I know that concusions are serious, and the NFL should continue to find ways to minimize the risk. However they will never get rid of the risk and people will continue to play.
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diehardlionfan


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PostPosted: Fri Jun 13, 2014 11:56 am    Post subject: Reply with quote

Actually its only been the last ten years that concussions started to raise eyebrows and only in the past five have they been recognized as serious, life altering injuries.

There's a reason all pro sports have introduced concussion protocols in the past five years while earlier concussions were largely ignored. It's because of awareness created through research which historically was sadly lacking.

I think you're off base with your boxing argument. While there are plenty of boxers with long term damage it has always been associated with the amount of punches impacting a boxer, over time, thus the term punch drunk. It's not a result of concussions. Officials have long conducted physical assessment of a boxers awareness and injury status mid bout and between rounds following significant head blows. The boxers ability to continue based on that assessment is routinely determined.

The impact from a gloved hand is significantly different than the impact of a head striking the ground or striking pads designed to protect those wearing them not those being struck.

The evolution of padding in hockey is instrumental to the increase in head injury. When I played shoulder pads were made of felt with a cardboard covering. Elbow pads were made of padded cloth. Today all equipment is made from high impact plastics which are equivalent to being struck with steel. There's no give or absorption properties in the equipment.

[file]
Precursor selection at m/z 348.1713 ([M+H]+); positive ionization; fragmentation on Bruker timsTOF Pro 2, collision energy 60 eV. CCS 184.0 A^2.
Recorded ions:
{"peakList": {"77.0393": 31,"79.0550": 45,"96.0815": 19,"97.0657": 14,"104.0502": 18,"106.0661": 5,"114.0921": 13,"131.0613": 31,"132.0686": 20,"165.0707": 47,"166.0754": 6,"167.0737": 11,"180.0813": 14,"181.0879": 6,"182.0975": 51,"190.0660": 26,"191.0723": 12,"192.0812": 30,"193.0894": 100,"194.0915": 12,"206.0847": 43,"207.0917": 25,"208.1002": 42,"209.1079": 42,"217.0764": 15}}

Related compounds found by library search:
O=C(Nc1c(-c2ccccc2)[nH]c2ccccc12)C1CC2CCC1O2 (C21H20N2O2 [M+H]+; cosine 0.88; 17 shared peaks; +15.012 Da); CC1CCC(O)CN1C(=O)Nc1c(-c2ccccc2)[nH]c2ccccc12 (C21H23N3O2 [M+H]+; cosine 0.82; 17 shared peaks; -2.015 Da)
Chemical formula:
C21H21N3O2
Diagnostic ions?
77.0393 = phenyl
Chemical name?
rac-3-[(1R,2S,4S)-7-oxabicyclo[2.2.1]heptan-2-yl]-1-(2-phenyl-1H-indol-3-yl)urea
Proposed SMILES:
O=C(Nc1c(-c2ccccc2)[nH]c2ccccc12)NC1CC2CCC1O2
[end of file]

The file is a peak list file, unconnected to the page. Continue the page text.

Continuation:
The injuries to Marc Savards,Chris Pronger and Sydney Crosby brought tremendous attention to head injuries. The recent donations of brain matter from deceased athletes have fast tracked brain injury research leading to increased knowledge about long term implications of repetitive brain trauma.

So, while everyone knew concussions weren't a good thing it's only been in recent history that the long term effects have been understood.

Like many other occupations awareness of the danger and long term health impacts becomes the motivation for change. Football will never be risk free however that's never been the issue. The issue is when was the NFL aware of concussion dangers and did they do everything to mitigate those dangers.